PRETORIA, South Africa -- Testimony in the murder trial of Oscar Pistorius focused Tuesday on a pillar of the prosecution's case -- the screams that neighbors heard on the night the athlete killed girlfriend Reeva Steenkamp.
Chief prosecutor Gerrie Nel questioned an acoustics expert who had been called by the defense team as part of its effort to suggest that some neighbors who said they heard the screams of a woman were wrong and that they actually heard the high-pitched screams of the double-amputee runner.
Several neighbors called by the prosecution have testified they heard a woman's terrified screams on the night Pistorius shot Steenkamp, and that could bolster the prosecution's claim that the couple were arguing before Pistorius opened fire. The defense has suggested the screams came from Pistorius after he realized he had mistakenly shot Steenkamp.
Pistorius fatally shot Steenkamp through a closed toilet door in his home in the early hours of Feb. 14, 2013. He has testified that he fired while mistakenly believing there was a dangerous intruder in his home. The prosecution has alleged that Pistorius killed Steenkamp after a Valentine's Day argument.
The acoustics expert, Ivan Lin, has testified that he conducted tests that showed ambient noise and other factors can make it difficult to hear accurately from a distance.
Nel said the screams of a woman have a "tonal character" and referred to the testimony of the neighbors who were convinced they had heard a screaming woman.
Lin responded that he could not say whether the neighbors were "correct or incorrect."
Pistorius would face 25 years to life in prison if found guilty of premeditated murder or could face years in prison if convicted of murder without premeditation or negligent killing. He is free on bail.
Pistorius' agent also testified Tuesday, saying his client had a heightened concern for his personal safety and was making plans to take Steenkamp on international trips shortly before he fatally shot her.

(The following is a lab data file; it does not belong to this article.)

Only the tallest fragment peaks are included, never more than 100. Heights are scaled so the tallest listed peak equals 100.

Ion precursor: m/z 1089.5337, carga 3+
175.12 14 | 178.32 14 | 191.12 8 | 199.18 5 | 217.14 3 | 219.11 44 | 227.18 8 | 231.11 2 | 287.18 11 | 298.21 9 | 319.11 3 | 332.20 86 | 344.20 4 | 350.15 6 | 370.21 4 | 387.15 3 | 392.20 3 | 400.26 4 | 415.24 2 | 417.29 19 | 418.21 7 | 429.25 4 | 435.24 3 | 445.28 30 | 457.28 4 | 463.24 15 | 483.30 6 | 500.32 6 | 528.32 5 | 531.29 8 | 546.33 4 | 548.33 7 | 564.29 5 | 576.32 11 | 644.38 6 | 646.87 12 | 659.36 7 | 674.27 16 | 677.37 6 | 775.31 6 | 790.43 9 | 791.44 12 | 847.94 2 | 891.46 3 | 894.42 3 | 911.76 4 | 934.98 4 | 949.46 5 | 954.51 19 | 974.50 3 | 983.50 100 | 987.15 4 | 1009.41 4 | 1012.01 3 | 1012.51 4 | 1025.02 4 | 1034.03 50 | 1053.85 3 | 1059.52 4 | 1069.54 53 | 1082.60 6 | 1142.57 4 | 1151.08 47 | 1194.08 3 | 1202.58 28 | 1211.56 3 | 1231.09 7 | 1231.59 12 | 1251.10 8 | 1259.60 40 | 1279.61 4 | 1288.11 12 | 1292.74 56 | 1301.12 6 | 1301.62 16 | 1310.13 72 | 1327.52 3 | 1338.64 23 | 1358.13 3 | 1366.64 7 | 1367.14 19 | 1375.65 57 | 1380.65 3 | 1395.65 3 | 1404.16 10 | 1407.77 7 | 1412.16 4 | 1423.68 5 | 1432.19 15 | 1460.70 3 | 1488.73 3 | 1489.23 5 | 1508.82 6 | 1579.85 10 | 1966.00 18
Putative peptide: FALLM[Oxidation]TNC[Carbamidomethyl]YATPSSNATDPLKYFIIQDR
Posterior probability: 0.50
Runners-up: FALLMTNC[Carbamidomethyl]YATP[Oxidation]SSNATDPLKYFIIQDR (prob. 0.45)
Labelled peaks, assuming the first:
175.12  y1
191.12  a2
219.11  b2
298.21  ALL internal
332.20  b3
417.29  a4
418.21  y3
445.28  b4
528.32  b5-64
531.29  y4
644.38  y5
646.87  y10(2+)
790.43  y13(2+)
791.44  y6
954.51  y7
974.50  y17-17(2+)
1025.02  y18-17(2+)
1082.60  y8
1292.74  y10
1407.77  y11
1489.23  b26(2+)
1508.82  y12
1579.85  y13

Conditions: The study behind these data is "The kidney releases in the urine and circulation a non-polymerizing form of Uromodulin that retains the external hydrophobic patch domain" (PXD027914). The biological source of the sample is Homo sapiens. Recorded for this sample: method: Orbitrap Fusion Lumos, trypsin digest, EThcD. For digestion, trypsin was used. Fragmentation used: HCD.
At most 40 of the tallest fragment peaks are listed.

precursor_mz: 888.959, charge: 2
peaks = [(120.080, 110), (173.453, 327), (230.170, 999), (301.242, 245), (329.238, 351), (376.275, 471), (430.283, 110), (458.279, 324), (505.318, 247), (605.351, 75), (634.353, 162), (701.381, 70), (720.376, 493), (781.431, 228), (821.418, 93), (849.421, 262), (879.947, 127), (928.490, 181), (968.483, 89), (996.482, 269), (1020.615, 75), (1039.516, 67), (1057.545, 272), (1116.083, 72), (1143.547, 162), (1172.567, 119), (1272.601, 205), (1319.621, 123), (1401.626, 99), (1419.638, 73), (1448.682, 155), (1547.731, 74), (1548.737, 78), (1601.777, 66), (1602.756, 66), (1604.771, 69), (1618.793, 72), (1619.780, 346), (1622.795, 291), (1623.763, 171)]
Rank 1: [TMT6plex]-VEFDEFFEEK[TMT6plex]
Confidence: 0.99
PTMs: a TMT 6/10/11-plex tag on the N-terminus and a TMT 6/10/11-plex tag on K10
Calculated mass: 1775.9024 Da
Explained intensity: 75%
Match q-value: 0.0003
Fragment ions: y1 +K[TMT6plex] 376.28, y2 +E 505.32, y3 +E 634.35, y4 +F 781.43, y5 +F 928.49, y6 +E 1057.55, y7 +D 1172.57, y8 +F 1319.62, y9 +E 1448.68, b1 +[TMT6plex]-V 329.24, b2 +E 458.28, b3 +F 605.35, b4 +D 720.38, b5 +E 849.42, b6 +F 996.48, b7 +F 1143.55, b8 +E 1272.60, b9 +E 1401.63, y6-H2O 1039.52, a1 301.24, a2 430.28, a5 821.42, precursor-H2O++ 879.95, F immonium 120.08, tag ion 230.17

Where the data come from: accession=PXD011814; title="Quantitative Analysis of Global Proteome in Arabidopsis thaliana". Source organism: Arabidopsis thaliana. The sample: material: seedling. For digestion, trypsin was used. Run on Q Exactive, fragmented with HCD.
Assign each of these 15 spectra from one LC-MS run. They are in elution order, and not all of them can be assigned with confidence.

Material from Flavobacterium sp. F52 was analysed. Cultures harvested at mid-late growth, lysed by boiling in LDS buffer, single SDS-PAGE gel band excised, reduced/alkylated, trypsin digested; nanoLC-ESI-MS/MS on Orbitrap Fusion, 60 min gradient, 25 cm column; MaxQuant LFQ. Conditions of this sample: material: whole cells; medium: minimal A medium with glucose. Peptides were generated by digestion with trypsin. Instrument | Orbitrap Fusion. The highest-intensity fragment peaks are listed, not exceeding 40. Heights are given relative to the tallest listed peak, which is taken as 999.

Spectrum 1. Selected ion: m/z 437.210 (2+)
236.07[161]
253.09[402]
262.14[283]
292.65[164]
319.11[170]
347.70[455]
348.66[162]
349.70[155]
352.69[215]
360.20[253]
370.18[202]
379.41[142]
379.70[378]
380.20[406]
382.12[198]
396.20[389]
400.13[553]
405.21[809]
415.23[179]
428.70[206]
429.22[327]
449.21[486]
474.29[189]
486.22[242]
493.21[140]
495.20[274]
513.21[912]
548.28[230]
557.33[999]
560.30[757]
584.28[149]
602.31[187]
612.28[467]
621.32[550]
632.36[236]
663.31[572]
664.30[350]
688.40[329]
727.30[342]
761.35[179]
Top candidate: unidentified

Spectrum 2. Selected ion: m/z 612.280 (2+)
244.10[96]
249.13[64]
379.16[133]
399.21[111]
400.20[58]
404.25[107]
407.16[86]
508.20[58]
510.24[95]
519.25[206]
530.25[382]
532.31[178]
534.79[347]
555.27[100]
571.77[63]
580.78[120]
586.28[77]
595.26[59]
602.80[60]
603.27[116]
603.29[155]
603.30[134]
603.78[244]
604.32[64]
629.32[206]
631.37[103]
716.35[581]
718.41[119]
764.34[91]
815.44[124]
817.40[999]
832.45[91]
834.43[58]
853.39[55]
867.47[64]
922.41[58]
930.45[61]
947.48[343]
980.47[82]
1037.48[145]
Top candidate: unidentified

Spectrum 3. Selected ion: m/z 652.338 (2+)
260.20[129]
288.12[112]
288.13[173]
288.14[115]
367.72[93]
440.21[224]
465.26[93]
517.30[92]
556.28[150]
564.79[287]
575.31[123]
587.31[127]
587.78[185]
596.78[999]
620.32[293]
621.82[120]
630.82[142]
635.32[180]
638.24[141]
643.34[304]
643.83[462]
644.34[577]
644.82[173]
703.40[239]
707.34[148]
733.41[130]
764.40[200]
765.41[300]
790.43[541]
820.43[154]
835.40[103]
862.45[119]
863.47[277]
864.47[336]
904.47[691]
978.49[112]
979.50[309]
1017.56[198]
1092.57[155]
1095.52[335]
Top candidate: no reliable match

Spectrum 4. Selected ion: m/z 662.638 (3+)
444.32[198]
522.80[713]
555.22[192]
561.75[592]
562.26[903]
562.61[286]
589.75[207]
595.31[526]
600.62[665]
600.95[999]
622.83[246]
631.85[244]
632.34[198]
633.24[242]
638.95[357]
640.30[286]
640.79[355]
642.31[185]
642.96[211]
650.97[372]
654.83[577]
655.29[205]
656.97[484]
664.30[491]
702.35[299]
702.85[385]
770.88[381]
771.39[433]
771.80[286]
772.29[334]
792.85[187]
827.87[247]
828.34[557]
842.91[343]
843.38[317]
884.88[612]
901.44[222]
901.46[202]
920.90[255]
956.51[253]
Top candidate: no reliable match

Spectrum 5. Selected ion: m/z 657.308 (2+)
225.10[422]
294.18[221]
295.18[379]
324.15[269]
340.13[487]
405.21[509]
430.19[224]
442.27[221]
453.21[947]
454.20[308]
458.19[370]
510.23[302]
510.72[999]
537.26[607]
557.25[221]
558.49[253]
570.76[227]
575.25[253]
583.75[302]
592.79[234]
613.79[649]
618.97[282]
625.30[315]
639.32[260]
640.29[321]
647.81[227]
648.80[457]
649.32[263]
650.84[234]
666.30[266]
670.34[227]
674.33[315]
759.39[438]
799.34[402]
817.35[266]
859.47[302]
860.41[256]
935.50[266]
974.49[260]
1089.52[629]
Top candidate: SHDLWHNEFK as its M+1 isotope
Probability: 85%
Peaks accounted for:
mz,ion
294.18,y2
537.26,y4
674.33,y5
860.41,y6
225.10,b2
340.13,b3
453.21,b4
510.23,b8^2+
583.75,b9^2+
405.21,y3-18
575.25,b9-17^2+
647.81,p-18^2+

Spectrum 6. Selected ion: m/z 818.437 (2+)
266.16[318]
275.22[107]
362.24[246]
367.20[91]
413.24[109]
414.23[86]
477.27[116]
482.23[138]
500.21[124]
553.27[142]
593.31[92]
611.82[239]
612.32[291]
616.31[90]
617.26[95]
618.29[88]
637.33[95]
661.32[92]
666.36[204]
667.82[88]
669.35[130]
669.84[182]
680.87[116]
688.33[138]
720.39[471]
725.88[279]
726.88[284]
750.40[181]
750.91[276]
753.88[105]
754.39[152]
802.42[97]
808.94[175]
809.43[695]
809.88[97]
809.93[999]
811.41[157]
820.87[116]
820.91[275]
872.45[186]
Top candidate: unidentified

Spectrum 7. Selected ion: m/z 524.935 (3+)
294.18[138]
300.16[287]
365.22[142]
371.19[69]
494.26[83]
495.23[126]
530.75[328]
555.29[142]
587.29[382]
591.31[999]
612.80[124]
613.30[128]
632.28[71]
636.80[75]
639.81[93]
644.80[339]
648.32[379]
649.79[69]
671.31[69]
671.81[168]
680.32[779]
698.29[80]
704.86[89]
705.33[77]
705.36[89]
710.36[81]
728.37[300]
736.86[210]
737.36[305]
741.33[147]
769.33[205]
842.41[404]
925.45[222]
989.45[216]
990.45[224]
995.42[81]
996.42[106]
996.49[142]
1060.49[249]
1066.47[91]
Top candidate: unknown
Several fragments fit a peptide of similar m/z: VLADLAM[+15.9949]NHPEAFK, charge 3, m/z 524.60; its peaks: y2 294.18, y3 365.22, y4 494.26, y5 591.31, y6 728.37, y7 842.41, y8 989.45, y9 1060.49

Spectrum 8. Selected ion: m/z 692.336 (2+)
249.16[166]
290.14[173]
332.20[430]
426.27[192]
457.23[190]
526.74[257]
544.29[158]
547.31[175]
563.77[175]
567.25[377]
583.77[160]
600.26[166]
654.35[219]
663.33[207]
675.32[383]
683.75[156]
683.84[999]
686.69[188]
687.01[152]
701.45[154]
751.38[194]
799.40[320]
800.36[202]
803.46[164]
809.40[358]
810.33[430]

The defense called Peet van Zyl to the stand in an attempt to bolster Pistorius' account that he mistook Steenkamp for an intruder, providing testimony about a loving relationship and a fear of crime that may have pushed the Paralympian to fire through a closed toilet door.
Van Zyl faced tough questioning from the chief prosecutor, however, about Pistorius' alleged egotism and tantrums, high-speed driving and love of guns. The prosecution maintains that he intentionally killed Steenkamp in his home after an argument in the early hours of Feb. 14, 2013.
The agent, who helped guide Pistorius to success as a globally renowned athlete with lucrative sponsorship deals that have since been stripped away, testified that his client had a "heightened sense of awareness" and appeared preoccupied with security at times. On one occasion, he recalled, Pistorius drove with him at high speed to the airport and, when told there was no rush, recalled a traumatic episode in which Van Zyl was accosted at gunpoint while in his car in 2007.
"He wanted to ensure that we are safe and not being followed," Van Zyl said.
He also remembered a time when Pistorius grabbed him by the arm in apparent fear when the pair heard a loud bang while walking in New York City, and described two occasions in which the runner lost his temper but was not aggressive under "abusive questioning" from journalists.
He also said he was assisting Pistorius in plans to take Steenkamp, a 29-year-old model, to races in Britain and Brazil, and a concert in Italy.
Prosecutor Gerrie Nel tried to pick holes in Van Zyl's testimony, pressing the agent for details about a reported incident in which a South African athlete who was sharing a room with Pistorius asked for them to be separated because Pistorius was allegedly arguing frequently on his telephone. He also referred to a 2012 Paralympics race in which Pistorius accused the winner of breaking the rules by using prosthetic limbs that were too long.
Van Zul acknowledged that it was the "wrong place and wrong time for him to react in such a way" but noted there was a "long lead-up" to the incident in which Pistorius had expressed concerns that rules were being flouted.
Nel also described Pistorius' plans to take Steenkamp on trips as an example of alleged narcissism after Van Zyl quoted the athlete as saying he wanted his girlfriend "to see what my world is about, the pressure that I'm under" and "how I need to perform."
During an adjournment, Van Zyl and Pistorius shook hands. The two men patted each other warmly on the back.
The Associated Press contributed to this report.